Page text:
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    ABSTRACT: Hepatocyte invasion by malaria parasites is mediated by specific molecular interactions. Several lines of evidence suggest the importance of the surface plasmodial circumsporozoite (CS) protein in the sporozoite invasion of hepatocytes. Identification of the sequences involved in binding to hepatocytes is an important step towards understanding the structural basis for the sporozoite-hepatocyte interaction. In this study, binding assays between Plasmodium falciparum CS peptides and HepG2 cells were performed. Fifteen overlapping residue 20 mer long peptides, spanning the entire CS sequence, were tested in HepG2 cell binding assays. Five High Binding Activity Peptides (HBAPs) to HepG2 cells were identified: 4593, (NANPNANPNANP); 4383, (NSRSLGENDDGNNEDNEKLR); 4388, (GNGQGHNMPNDPNRNVDENA); 4389, (HNMPNDPNRNVDENANANSA) and 4390, (DPNRNVDENANANSAVKNNN). The HBAP HepG2 interaction is independent of charge and amino-acid composition, but sequence dependent. Four HBAPs (4383, 4388, 4389 and 4390) are bound with similar affinity to a 50 kDa molecule. These HBAPs define three Hepatocyte Binding Sequences (HBSs): HBS-1, located between residues 68 and 87 (HBAP 4383); HBS-11, the repeat NANP region (HBAP 4593), for which anti repeat antibodies are able to specifically inhibit sporozoite invasion of hepatocytes have been reported; and HBS-111, between residues 286 and 315 (HBAPs 4388, 4388 and 4390), respectively. Interestingly, HBS 111 carries two earlier-reported B-epitopes (underlined) in peptides 4388, 4389 and 4390 (GNGQGHNMPNDPNRNVD ENANANSAVKNN) in its sequence. The HBSs reported here show lesser interspecie-variability than the entire protein in species invading the same kind of hepatic cells. This data supports these HBSs' important role in CS-protein function; they could be used as ligand by the sporozoite to invade hepatic cells.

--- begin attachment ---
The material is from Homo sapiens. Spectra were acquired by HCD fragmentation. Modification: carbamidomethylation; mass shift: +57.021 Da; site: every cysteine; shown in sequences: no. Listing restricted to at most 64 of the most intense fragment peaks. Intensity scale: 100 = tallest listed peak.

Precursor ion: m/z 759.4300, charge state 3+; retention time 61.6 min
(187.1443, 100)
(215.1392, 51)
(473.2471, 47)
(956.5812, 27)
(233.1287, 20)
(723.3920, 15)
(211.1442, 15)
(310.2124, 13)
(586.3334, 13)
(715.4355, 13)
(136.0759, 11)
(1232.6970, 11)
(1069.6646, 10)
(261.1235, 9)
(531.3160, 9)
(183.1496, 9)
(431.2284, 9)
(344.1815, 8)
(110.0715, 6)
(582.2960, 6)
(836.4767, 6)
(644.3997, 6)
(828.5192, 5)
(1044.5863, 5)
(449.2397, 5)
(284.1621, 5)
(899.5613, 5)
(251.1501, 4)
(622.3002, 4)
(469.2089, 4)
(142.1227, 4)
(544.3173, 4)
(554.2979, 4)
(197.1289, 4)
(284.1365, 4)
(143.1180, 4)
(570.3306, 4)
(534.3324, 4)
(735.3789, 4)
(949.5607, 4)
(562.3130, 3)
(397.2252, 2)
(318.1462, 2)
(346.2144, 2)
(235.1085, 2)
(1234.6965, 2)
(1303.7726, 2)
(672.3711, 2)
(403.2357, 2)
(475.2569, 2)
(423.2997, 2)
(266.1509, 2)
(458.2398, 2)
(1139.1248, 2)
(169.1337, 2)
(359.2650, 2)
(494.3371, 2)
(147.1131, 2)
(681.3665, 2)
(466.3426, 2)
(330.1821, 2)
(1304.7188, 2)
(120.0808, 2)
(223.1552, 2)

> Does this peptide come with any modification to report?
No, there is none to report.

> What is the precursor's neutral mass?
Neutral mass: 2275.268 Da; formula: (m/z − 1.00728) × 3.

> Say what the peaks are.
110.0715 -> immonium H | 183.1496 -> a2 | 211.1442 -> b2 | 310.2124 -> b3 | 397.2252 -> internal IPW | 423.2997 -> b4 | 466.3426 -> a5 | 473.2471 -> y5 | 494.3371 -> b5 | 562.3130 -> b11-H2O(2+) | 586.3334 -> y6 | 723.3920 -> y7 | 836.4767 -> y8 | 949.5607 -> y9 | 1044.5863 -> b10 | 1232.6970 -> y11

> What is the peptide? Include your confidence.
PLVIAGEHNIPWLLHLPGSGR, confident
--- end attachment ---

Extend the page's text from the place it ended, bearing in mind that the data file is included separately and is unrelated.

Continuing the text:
Vaccine 09/2001; 19(31):4487-95. DOI:10.1016/S0264-410X(01)00203-1 · 3.49 Impact Factor